Although many people feel that they may have a greater degree of freedom on the Internet due to its anonymous nature, virtually anything posted online can be traced back to the original IP address which was used to upload the content. That IP address can often be used to identify the individual who created the post.
A lawyer recently won a defamation lawsuit against a former client over this very issue. The attorney, Jan Hinson, alleged that her client, Vivek Pampattiwar, lied to her when she asked if a divorce action was pending. Pampattiwar allegedly said that his wife had not filed a counterclaim for divorce in his maintenance action in a separate county, despite the fact that he knew otherwise. Pampattiwar also allegedly failed to inform Hinson that she was the sixth attorney to represent him in the litigation with his wife.
Hinson allegedly checked an online docket to verify that no counterclaim had been filed before she filed a divorce action on behalf of Pampattiwar in Gwinnett County. The online docket, though, was incorrect. Pampattiwar had brought documents to the consultation with Hinson that allegedly showed that counterclaims had, in fact, been filed, but Hinson never read those documents. When Hinson discovered the counterclaims, she dismissed the divorce suit, but then she took over representation for Pampattiwar in another litigation after his lawyer withdrew from the case.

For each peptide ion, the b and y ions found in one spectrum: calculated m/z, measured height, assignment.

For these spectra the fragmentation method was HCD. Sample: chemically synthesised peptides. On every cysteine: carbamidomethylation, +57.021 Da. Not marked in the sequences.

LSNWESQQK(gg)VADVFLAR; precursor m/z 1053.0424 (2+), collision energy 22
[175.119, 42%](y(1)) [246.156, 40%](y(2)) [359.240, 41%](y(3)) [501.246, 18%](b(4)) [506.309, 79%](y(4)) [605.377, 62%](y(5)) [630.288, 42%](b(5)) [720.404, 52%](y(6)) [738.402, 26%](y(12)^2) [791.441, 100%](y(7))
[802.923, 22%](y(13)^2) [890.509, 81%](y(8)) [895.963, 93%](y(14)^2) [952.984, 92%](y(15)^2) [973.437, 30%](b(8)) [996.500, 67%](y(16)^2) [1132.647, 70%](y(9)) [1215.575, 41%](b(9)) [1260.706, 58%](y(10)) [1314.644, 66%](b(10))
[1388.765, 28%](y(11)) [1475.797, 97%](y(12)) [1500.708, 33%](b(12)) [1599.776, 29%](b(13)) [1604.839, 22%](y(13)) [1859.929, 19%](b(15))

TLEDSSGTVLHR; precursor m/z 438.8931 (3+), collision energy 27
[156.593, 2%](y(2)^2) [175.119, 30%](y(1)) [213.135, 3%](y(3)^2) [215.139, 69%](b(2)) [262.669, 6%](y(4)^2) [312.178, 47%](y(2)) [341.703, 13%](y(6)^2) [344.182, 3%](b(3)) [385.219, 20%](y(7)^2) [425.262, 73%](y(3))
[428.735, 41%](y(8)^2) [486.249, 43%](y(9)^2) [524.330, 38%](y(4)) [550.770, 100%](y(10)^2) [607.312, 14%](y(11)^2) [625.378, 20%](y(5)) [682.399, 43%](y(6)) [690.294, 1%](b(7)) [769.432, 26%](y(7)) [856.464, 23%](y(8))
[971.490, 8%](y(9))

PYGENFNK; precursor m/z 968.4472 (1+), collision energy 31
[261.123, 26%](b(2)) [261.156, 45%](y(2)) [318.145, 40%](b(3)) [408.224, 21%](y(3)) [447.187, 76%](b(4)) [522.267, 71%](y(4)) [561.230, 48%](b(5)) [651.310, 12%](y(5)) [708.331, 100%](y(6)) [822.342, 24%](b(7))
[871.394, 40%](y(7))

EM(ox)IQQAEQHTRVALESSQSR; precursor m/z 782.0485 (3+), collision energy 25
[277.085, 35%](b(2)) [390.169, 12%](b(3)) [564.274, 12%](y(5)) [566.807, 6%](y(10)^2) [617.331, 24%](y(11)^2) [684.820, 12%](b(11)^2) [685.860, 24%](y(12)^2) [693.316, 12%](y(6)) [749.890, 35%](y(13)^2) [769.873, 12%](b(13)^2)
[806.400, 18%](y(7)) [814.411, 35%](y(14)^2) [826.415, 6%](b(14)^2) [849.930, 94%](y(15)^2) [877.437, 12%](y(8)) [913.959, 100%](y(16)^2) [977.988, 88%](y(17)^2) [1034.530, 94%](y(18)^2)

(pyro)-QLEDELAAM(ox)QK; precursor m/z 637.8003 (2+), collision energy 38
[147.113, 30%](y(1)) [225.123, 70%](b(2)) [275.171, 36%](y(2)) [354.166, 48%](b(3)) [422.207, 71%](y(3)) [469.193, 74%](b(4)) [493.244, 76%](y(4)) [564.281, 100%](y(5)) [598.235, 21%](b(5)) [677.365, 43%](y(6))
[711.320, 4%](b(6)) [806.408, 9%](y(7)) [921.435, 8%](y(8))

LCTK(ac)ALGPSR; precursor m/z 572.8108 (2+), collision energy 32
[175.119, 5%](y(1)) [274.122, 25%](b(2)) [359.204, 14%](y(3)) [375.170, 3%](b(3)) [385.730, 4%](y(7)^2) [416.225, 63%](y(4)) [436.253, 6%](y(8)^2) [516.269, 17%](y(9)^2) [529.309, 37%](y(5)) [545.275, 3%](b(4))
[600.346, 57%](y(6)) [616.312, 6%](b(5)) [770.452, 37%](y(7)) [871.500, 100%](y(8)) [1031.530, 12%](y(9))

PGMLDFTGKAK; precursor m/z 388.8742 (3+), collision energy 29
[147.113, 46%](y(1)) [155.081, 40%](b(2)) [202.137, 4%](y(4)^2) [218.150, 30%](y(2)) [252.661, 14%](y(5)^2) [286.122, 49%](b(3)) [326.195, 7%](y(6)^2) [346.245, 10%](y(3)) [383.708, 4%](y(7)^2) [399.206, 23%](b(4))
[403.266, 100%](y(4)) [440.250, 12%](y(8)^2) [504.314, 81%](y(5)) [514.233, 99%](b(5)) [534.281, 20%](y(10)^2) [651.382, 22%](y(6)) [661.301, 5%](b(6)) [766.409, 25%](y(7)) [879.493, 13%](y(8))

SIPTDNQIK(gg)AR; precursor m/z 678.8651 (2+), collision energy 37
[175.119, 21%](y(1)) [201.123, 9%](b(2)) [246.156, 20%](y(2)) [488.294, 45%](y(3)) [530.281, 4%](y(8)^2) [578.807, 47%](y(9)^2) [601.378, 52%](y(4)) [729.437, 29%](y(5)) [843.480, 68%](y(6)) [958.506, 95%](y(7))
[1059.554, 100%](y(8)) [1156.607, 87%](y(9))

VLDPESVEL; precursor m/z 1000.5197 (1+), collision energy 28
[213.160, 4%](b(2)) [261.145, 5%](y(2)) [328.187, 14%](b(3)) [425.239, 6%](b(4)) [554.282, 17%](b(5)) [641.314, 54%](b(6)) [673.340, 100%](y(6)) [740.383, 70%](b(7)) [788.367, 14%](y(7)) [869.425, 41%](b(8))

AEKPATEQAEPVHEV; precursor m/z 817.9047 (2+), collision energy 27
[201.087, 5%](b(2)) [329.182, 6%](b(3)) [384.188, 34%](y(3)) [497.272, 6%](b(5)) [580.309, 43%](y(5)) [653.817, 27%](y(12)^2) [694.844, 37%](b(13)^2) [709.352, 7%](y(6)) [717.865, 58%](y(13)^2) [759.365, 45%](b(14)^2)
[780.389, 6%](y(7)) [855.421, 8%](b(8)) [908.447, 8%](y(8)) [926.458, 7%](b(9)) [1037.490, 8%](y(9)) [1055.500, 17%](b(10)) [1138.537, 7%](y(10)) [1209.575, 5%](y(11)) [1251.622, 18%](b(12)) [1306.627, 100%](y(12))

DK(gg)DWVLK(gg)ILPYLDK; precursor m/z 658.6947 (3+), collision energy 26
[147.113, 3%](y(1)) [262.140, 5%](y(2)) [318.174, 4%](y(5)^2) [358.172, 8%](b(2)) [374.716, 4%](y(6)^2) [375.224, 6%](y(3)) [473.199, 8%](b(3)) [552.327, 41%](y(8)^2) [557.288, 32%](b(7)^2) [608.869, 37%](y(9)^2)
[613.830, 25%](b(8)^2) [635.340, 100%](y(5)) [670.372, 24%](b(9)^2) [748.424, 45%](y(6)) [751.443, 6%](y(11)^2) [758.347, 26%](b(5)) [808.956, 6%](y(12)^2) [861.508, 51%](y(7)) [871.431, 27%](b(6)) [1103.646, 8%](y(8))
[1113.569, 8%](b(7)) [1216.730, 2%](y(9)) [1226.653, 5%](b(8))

Pampattiwar allegedly resisted dismissing the divorce that Hinson had filed based on misinformation, indicated that he would pay more to have the case litigated in Gwinnett County, and took documents from her office to try to impede the dismissal of the divorce. Hinson later sought to withdraw from the representation and her motion was granted. However, Pampattiwar allegedly begged Hinson to represent him during arbitration until Hinson agreed. Then in October, Hinson allegedly contacted the law firm because he was upset about his legal bills. The complaint which Hinson filed against him alleges that Pampattiwar told a paralegal that Hinson and her staff were crooks.
The very next month, Hinson noticed a sudden significant drop in business. According to her complaint, the phones of her law office “stopped ringing”. Her staff discovered negative reviews of the law firm on Kudzu.com which called her “a CROOK Lawyer” and an “Extremely Fraudulent Lady”. The reviews were traced to an IP address which was associated with Pampattiwar.
During his testimony in the trial, Pampattiwar denied that he had failed to notify Hinson of the counterclaims in the divorce and denied posting the negative reviews of her law practice. The court ruled in Hinson’s favor, with a jury award of around $400,000, and Pampattiwar appealed the decision. In the appellate court, Pampattiwar argued that Hinson should not have relied exclusively on the online docket.
The appellate court upheld the lower court’s ruling. Reginald Greene, representing Pampattiwar in the defamation lawsuit, called the award “improper and excessive”.
Hinson has said that her screening process for taking on new clients has become more stringent as a result of her experiences with Pampattiwar.